A team of European scientists from the Universities of Bradford, Mainz and Luebeck have finally solved a mystery that has perplexed humans throughout the ages: why we turn gray.

Despite the notion that gray hair is a sign of wisdom, these researchers show in a research report published online in The FASEB Journal that wisdom has nothing to do with it. Going gray is caused by a massive build up of hydrogen peroxide due to wear and tear of our hair follicles. The hydrogen peroxide ends up blocking the normal production of melanin, our hair's natural pigment. Melanin is the pigment responsible for hair color, as well as skin color, and eye colour.

The researchers made this discovery by examining native hair and cells isolated from human hair follicles. They found that the reduction in melanin production was the result of a complex series of events involving four different enzymes in the hair follicle cells.

Firstly, the build up of hydrogen peroxide in the hair was caused by a reduction in an enzyme (called catalase) that normally breaks up hydrogen peroxide into water and oxygen and gets rid of it. They also discovered that because of low levels of other enzymes (called repair enzymes A and B) the hair follicles could not repair the damage caused by the build up of hydrogen peroxide. Further complicating matters, the build up of hydrogen peroxide together with the low levels of the repair enzymes, disrupted the production of yet another enzyme (called tyrosinase). As tyrosinase is responsible for producing melanin the production of melanin in hair follicles was very much reduced.

The researchers speculate that a similar loss of melanin could be the root cause of vitiligo, a condition where white (de-pigmented) patches begin to appear on the skin.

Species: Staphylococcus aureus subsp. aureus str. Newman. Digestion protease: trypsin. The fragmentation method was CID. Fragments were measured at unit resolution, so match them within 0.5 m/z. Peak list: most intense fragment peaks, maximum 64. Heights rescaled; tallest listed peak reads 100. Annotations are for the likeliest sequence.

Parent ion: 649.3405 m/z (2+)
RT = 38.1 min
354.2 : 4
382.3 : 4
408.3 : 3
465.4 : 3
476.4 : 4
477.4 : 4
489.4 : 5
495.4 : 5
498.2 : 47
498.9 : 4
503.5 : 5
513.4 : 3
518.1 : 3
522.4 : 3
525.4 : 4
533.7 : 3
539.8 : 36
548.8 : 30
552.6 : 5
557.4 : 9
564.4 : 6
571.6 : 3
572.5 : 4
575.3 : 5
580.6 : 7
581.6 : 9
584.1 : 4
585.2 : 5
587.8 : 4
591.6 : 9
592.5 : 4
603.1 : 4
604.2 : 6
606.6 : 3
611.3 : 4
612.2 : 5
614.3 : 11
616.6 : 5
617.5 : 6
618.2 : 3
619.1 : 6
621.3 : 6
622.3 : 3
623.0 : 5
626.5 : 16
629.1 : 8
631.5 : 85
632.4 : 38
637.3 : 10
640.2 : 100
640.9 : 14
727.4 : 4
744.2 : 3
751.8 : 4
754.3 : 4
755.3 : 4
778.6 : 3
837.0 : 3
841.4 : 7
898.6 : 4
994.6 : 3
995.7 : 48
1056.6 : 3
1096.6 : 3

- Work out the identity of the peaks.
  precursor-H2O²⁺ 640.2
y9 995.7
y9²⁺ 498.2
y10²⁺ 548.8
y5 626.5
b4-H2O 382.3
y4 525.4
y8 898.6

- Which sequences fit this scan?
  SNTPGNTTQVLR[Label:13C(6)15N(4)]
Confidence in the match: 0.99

Lead researcher, Karin Schallreuter, said: "This discovery is a major breakthrough in the understanding of hair greying and opens up some novel ideas to combat this scenario. These are being followed up at the current time in our laboratory."

The FASEB Journal is published by the Federation of the American Societies for Experimental Biology (FASEB) and is the most cited journal worldwide according to the Institute for Scientific Information. FASEB comprises 22 nonprofit societies with more than 80,000 members, making it the largest coalition of biomedical research associations in the United States. FASEB advances biological science through collaborative advocacy for research policies that promote scientific progress and education and lead to improvements in human health.

Article details: J. M. Wood, H. Decker, H. Hartmann, B. Chavan, H. Rokos, J. D. Spencer, S. Hasse, M. J. Thornton, M. Shalbaf, R. Paus, and K. U. Schallreuter. Senile hair graying: H2O2-mediated oxidative stress affects human hair color by blunting methionine sulfoxide repair. FASEB J. doi:10.1096/fj.08-125435. http://www.fasebj.org/cgi/content/abstract/fj.08-125435v1

University of Bradford